Daikaya


Last time I was in D.C., I was in 8th grade on a school field trip, visiting all the national monuments to enhance our appreciation for the government. This time around, I could give less of a crap about those buildings and instead came to get out of NYC and eat great food, drink, and party. Daikaya ended up being the perfect choice to fulfill on all of these things, as the Japanese izakaya brought awesome and unique eats, a stellar whiskey and sake menu, and a party in the atmosphere and in our mouths.


There’s a ramen shop on the first floor, but we dined at the 2nd floor izakaya. The izakaya felt like other trendy Asian restaurants, with sexy, moody red lighting and booths that feel a bit more intimate with ropes hanging from wooden structures. It was great for our party of 4, but Daikaya would also work well to grab a quick drink and bite at the bar or for a date for more adventurous couples.


The menu is comprised of small plates, typical of an izakaya in Japan. What’s not so Japanese are the other cultural influences on the dishes that work wonders, with everything from a decadent truffled Parmesan chawanmushi (Japanese steamed egg custard), to an awesome grilled octopus served atop buttery potato purée a la famed French chef Joel Robuchon, to a Filipino fish sinigang (this dish runs in limited quantities each night so we sadly didn’t get to try it.)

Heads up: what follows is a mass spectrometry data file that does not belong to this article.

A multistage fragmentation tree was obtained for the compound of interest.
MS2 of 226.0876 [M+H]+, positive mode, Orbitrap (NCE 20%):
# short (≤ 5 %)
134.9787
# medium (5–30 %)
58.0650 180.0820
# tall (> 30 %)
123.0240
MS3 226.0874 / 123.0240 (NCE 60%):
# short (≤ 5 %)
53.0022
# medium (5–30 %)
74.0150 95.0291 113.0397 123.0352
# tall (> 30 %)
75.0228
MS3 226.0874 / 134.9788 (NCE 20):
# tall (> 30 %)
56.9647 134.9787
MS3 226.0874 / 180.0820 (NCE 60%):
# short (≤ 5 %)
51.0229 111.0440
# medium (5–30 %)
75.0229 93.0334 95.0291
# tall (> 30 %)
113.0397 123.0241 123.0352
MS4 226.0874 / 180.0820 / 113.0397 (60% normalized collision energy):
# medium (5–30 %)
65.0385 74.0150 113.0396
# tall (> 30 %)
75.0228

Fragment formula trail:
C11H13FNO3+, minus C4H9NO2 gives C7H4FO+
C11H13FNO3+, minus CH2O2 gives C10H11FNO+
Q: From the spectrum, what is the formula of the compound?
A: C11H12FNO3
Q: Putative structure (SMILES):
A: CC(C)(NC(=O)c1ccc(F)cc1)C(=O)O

The dishes we did try were all hits though. Our favorite was the pork belly & Brussels sprout skewer, which gives you a grilled skewer that’s coated like a Japanese okonomiyaki pancake with okonomiyaki sauce, kewpie mayo, bonito flakes and aonori. The pork belly is tender and not overly fatty, the Brussels sprouts are nicely charred, and the full combination is a savory umami bomb that’s both familiar and unbelievable.


The grilled avocado was also stellar, as it’s filled with a homemade ponzu and served with salt, lemon and wasabi that work with the charred yet still buttery avocado.


We also loved the smashed pee wee potatoes that were crispy on the outside and soft inside like Japanese hash browns. It came topped with butter, soy sauce, scallions and spicy cod roe for a super addictive bite.


There’s an onsen egg, sea urchin, and salmon roe dish called the Rocky, named after the boxing movie since he would eat raw eggs for breakfast during training. I’d MUCH rather have this version of eggs though, as the buttery sea urchin & marinated salmon roe mix with the soft cooked egg for a luxurious bite.


The fried garlic is a fun dish for garlic lovers, as the cloves from the downstairs ramen shop that are braised with pork belly for 6 hours get a quick flash fry before being served with pickled garlic slices and a flavor-packed kimchee-miso sauce.


Finally, the cod roe spaghetti is a great introduction into Japanese-Italian fusion. Also known as mentai spaghetti, it’s the perfect blend of cuisines that gives you a creamy bite of pasta that tastes like the you’re breathing in the fresh ocean air.


Daikaya was the perfect kickoff to our D.C. trip, featuring some truly unique dishes in a fun atmosphere. Add a few bottles of sake like we did and you’re bound to have a good time.